The Club finished sorting books and Clorox wipes and delivering them to local and regional schools, libraries, and nonprofits. During the month, the Club was notified by Save the Children that the ‘Rotary Early Learning Partnership: A Project of the Manhattan Rotary Club and Partners in a Region of Kansas’ grant was approved. The $15,000 grant will be matched with $1500 from the Club to continue our focus on basic education and literacy in libraries and schools.
Of note, the Club was selected as one of the Literacy Award recipients for 2022 from the Basic Education and Literacy Rotary Action Group (BELRAG). The award of $500 can be used to expand the current project or used towards developing a new project. In addition to the $500 cash award, BeReading provided an online Free Reading ‘campus’ subscription for one year (value of $500) to the project. 
Randy Peterson, Vice President/head of the Grants and Contributions Committee, presented a $500 check to Deb Kluttz, Director of The Homestead Ministry. October Cup Money was collected to donate to this ministry, which is rehabilitating women who have left sex trafficking.
PDG Vern Henricks hosted Romell Cyril from Lenexa Kansas, and Rotarian Brother Dieulin Joanis, a banker from Haiti. Brother Joanis directs an organization providing leadership classes and other assistance to children and youth encouraging entrepreneurship and success, and steering them away from gangs. 
The Club celebrated two milestone birthdays in November. Dr. Paul Bullock a Rotarian of 49 years turned 92 and Dr. Roger Reitz a Rotarian of 47 years turned 90.
Manhattan Konza Rotary
On November 8-10, Manhattan Konza Rotarians and friends came together to prepare the new office space for Sunflower Children's Collective in downtown Manhattan. Sunflower Children's Collective is the umbrella organization for Sunflower CASA, Stepping Stones CAC, and Sunflower Bridge CEVC. 
A District Grant allowed us to purchase the paint and equipment for this project. With seven painters helping each night, we were able to complete the painting of their lobby, conference room, and hallway.
Overbrook Rotary
Overbrook Club Happenings for November:
Club president Larry Butel welcomed to our monthly social our new District Governor Stephanie Meyer and our past Governor Chuck Udell. Derrick Dahl (the sponsor) and club president Larry Butel welcome Kieth Johnson our newest member.
Overland Park Rotary
“Five years from today, you will be the same person that you are today, except for the books you read and the people you meet.” - Charlie ‘Tremendous’ Jones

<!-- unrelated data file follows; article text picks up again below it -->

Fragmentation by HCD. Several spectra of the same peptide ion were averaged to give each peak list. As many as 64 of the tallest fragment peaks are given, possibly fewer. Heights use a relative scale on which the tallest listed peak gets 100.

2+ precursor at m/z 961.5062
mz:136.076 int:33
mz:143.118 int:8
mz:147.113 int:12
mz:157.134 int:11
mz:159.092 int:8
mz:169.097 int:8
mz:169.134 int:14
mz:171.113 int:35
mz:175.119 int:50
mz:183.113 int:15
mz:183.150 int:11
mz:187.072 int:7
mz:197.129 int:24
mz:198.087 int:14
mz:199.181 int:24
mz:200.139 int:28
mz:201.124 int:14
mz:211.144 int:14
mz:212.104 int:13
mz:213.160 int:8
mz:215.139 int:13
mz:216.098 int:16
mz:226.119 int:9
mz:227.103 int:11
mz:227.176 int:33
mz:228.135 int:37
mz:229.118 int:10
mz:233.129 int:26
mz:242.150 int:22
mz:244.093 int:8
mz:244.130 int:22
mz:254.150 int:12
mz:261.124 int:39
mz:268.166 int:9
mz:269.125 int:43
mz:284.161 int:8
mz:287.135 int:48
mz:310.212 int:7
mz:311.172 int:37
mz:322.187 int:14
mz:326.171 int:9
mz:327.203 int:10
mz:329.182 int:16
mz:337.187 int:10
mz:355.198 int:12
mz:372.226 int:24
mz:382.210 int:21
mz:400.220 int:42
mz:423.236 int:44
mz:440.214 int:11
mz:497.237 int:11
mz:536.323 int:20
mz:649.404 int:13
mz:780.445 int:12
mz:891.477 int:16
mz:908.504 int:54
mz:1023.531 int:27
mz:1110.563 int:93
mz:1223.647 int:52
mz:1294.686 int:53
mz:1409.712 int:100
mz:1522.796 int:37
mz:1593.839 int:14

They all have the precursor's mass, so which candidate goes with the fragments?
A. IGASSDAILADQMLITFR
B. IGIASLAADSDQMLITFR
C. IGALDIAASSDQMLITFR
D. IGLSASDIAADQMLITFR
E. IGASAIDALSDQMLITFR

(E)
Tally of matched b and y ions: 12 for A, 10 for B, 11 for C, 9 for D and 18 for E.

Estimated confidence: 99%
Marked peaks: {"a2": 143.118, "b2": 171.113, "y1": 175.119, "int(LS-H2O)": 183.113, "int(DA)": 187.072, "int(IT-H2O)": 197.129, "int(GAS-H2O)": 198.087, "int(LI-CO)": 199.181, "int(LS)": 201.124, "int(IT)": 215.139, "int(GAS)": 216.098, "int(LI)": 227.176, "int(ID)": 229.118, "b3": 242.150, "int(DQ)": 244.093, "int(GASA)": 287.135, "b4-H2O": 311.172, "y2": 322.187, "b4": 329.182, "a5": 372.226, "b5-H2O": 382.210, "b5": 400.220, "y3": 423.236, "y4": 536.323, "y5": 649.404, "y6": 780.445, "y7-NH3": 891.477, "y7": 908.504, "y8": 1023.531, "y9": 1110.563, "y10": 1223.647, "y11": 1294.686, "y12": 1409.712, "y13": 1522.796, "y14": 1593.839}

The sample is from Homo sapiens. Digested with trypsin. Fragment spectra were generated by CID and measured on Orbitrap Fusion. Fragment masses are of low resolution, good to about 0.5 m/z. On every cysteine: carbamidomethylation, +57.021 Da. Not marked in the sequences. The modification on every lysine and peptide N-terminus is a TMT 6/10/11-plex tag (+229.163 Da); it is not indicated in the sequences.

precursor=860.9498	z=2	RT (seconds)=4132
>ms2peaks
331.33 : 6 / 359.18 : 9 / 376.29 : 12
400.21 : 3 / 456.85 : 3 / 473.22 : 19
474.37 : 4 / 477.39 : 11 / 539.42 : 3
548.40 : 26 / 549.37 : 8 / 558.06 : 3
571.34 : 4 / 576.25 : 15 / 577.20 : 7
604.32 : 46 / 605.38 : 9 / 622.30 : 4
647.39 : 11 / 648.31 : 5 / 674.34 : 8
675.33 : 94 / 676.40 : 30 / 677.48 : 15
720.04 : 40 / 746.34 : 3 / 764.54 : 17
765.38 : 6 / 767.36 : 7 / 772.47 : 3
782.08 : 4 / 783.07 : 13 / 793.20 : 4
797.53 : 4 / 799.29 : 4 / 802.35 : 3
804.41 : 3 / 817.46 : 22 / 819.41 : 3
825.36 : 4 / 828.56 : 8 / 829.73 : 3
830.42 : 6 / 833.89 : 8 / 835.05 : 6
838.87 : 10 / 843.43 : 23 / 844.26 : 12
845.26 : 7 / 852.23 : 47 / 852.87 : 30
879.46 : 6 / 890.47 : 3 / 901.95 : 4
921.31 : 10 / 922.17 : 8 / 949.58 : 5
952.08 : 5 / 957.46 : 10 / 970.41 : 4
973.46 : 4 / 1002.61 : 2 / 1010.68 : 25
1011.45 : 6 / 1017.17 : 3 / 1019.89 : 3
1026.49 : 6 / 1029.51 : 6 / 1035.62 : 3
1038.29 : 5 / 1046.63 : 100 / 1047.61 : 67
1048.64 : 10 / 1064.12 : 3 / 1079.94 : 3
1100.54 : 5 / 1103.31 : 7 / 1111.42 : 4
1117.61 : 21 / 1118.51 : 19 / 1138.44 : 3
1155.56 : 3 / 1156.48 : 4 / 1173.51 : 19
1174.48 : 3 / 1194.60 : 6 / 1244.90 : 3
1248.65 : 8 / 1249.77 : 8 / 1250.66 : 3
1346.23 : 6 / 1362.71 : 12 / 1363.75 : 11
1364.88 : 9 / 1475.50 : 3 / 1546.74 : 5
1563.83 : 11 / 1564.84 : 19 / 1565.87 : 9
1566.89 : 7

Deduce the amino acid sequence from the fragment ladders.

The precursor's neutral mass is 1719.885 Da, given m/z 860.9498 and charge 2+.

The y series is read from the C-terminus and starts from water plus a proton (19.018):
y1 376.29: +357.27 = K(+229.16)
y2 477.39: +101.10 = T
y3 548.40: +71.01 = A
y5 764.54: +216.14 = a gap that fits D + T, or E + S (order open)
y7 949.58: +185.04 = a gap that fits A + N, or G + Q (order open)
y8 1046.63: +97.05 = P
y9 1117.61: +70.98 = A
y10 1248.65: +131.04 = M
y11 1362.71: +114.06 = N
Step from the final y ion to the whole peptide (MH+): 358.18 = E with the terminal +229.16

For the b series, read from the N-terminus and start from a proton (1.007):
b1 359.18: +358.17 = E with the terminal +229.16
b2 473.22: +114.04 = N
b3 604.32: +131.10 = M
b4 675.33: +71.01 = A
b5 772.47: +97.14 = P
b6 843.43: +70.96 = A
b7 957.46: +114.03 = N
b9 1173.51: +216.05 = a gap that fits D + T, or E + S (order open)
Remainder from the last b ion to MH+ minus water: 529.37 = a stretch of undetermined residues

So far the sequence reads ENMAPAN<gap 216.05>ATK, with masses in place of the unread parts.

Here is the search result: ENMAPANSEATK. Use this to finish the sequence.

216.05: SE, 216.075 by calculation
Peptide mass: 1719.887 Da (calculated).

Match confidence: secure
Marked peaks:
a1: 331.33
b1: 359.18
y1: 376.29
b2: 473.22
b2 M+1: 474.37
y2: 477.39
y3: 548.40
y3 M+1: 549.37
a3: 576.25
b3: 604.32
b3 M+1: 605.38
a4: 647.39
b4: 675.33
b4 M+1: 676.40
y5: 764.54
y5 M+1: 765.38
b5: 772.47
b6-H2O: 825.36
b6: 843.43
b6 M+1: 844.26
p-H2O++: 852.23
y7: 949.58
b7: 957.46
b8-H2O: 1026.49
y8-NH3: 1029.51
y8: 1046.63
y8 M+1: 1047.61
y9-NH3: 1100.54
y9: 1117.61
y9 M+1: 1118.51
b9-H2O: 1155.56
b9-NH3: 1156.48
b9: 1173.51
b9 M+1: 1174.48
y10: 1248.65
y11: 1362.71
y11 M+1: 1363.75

There’s an unspoken reality apparent at every Overland Park Rotary meeting. That reality is the enormous gain in life one has because of their fellow Rotarians. Sharing life. Sharing experiences. Sharing service to others.
The past few months at the Overland Park Rotary is a testament of such. We’ve heard from local community leaders; the Athletic Director of Johnson County Community College, Tony Tompkins, who shared the academic and athletic success of the JCCC sports programs – nationally ranked: Colonel Todd Schmidt, US Army, who provided enlightening information on the civil-military relationship and its impact on national security; Blue Valley Schools Superintendent Dr. Tonya Merrigan shared information regarding on moving forward in education and the future of our students - post-covid; Kansas U.S. Marshall Ron Miller educated all in attendance on the history of the U.S. Marshall Service … and on and on the list goes of such quality of speakers.
One memorable Rotary meeting was when Rotarian Jeff Ellis, during a time of ‘inspiration’ shared the story of when he received The Quilt of Valor (Quilts of Valor Foundation - Quilts of Valor Foundation | (, for his service as a U.S. Veteran. Calling all the Veterans in attendance to come forward and be honored – he shared this treasured gift of honor.
Attending an Overland Park Rotary meeting, conversing in fellowship over a meal, and then being enriched with information from a speaker or program, Rotarians and guests attest to the fact that they left better than when they arrived – not the same, inspired, and ready to look for opportunities to live out ‘service above self.’
Shawnee Mission Rotary
The Shawnee Mission, KS club wishes to sell its 2012, Homesteader 610CS hard top air-vented, 6'W x 10'L trailer with stabilizer jack for $3,250. The trailer has been outfitted with plywood shelving in support of pancake breakfasts which the club no longer participates in. The trailer has a "ramp style" rear door. If interested please contact Wayne London at (816) 686-7008 or by email at